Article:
money1The Independent Parliamentary Standards Authority (Ipsa) is expected to propose a 15 per cent pay rise for MPs from 2015, taking their salaries from £65,738 to over £75,000. However, the body has insisted that no decision has yet been made.

In January we reported that nearly 70 per cent of MPs felt that £65738 wasn’t enough and they should get a 32 per cent pay rise.

Later the same month, we reported that Mr Speaker John Bercow had urged the Prime Minster not to interfere with Ipsa’s decision because he felt a substantial rise would not be popular with the public or the public sector. Bercow himself accepted a 1 per cent rise this year which took his income to £142,162.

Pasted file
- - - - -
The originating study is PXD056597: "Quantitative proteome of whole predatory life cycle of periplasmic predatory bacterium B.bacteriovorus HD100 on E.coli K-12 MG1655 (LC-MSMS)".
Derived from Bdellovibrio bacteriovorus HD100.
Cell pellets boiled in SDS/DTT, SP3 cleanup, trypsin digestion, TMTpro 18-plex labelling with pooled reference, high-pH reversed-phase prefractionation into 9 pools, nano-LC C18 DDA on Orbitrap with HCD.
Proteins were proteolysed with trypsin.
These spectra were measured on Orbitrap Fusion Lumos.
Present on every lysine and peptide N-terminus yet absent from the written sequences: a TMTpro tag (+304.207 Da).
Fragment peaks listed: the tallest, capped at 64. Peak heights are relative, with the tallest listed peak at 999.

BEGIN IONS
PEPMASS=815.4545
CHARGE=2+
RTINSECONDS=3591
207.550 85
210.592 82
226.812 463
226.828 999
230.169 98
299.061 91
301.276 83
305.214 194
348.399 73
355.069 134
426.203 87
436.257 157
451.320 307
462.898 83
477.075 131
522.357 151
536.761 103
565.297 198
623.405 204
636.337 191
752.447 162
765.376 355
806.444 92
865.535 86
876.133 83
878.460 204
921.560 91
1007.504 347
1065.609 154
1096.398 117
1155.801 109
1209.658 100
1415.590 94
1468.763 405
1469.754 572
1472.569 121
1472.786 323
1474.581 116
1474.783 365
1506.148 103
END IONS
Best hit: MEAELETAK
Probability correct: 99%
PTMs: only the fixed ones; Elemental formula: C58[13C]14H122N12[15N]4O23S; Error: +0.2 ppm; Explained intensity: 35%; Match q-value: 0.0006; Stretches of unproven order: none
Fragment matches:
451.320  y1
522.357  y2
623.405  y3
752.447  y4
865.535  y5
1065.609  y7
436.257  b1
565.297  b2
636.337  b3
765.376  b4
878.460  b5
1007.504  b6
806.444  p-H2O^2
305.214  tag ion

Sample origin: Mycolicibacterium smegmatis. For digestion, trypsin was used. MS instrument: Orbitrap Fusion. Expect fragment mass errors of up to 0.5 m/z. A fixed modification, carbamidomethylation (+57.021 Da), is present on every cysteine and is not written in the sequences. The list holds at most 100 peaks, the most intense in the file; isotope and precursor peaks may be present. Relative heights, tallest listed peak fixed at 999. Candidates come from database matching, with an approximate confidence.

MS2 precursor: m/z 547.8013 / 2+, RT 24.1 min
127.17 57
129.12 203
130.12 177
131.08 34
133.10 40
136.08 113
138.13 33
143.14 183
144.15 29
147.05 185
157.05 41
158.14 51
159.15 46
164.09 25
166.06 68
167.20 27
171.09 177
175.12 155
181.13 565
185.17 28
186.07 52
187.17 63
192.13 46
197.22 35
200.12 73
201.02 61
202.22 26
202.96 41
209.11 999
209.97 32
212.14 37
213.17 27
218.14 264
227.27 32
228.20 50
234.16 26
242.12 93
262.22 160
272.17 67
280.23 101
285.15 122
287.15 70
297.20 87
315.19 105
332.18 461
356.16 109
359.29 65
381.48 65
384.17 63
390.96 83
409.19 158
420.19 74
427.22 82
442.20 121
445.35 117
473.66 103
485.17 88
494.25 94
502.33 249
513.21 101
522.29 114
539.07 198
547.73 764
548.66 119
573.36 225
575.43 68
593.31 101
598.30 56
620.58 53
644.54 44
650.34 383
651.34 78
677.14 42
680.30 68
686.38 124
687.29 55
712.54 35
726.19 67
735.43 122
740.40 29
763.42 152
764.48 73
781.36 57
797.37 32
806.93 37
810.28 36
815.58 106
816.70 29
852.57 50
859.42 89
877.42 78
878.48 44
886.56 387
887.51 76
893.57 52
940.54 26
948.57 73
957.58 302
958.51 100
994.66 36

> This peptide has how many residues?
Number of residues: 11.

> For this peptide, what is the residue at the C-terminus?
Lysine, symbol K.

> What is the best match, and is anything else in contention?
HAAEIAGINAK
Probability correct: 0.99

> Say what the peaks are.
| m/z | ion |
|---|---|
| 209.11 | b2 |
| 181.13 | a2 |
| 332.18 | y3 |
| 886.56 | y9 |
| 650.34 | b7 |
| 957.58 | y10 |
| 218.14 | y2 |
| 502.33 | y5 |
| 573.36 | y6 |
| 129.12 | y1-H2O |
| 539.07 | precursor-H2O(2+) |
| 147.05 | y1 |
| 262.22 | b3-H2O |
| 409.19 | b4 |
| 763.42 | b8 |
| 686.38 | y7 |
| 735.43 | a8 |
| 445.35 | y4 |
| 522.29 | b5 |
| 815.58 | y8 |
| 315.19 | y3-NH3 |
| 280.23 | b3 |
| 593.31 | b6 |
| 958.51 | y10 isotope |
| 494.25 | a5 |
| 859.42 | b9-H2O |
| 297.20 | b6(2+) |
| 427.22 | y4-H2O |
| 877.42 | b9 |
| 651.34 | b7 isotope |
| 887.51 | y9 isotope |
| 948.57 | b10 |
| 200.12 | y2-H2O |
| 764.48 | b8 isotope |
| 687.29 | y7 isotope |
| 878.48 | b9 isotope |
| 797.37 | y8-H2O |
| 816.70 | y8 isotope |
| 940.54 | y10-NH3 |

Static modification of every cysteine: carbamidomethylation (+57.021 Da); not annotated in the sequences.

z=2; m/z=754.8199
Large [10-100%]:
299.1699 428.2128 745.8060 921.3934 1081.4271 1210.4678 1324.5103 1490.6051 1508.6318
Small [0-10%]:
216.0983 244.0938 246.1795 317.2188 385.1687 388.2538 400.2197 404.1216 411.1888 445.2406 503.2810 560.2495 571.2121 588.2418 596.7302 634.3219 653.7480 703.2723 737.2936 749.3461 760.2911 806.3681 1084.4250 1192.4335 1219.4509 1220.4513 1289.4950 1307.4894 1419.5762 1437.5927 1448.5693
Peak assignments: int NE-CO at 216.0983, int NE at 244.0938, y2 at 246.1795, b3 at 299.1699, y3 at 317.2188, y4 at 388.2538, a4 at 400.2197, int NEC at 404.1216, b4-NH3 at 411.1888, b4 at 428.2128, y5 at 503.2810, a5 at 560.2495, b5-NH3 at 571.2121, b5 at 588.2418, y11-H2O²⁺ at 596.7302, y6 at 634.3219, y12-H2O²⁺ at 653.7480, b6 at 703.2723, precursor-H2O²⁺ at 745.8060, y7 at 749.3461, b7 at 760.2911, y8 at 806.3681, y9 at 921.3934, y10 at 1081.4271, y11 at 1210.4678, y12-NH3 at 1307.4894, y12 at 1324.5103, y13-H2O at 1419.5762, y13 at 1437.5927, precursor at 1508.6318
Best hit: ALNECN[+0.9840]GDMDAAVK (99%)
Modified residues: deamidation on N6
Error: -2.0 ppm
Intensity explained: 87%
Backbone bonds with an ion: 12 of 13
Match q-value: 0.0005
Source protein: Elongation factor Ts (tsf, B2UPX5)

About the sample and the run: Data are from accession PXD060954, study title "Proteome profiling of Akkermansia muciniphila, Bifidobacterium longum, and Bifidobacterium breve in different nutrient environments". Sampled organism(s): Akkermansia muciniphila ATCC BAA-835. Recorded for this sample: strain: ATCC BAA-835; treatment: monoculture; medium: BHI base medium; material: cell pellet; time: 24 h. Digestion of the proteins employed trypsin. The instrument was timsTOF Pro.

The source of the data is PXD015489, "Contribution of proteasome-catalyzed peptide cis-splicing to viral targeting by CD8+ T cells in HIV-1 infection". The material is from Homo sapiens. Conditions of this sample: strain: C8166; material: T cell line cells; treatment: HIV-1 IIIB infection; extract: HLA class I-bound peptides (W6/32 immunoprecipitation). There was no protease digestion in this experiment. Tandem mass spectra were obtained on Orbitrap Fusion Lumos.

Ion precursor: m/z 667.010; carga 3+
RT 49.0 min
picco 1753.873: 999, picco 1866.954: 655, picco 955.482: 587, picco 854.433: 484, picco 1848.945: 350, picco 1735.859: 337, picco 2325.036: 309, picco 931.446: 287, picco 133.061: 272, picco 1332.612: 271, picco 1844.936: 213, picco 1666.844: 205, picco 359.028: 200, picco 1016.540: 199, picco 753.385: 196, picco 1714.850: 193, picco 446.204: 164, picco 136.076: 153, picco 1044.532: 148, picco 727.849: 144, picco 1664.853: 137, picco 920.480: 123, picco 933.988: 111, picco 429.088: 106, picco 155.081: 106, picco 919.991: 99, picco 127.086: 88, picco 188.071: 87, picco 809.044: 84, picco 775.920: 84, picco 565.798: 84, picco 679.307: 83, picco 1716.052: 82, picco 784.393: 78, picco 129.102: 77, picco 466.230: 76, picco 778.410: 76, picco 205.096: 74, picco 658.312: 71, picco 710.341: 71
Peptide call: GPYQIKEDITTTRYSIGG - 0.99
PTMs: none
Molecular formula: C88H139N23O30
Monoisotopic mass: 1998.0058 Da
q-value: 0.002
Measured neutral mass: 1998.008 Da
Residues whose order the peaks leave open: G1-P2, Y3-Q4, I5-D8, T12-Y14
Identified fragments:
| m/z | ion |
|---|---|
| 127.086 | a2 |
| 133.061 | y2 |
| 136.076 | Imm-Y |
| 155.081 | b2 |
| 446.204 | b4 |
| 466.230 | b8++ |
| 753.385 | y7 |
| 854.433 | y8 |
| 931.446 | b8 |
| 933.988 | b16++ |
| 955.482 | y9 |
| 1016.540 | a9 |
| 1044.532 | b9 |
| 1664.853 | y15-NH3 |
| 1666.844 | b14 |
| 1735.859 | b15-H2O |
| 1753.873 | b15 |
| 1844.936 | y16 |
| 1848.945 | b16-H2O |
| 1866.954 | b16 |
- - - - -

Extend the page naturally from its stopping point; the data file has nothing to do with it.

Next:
Matthew Sinclair, chief executive of the TaxPayers’ Alliance, said: “Politicians shouldn’t get huge pay hikes when taxpayers and other public sector workers are facing pay freezes and cuts. MPs are already very well paid, and have other perks like gold-plated pensions that most taxpayers could never afford for themselves. There can’t be one rule for MPs and another for the rest of the country.”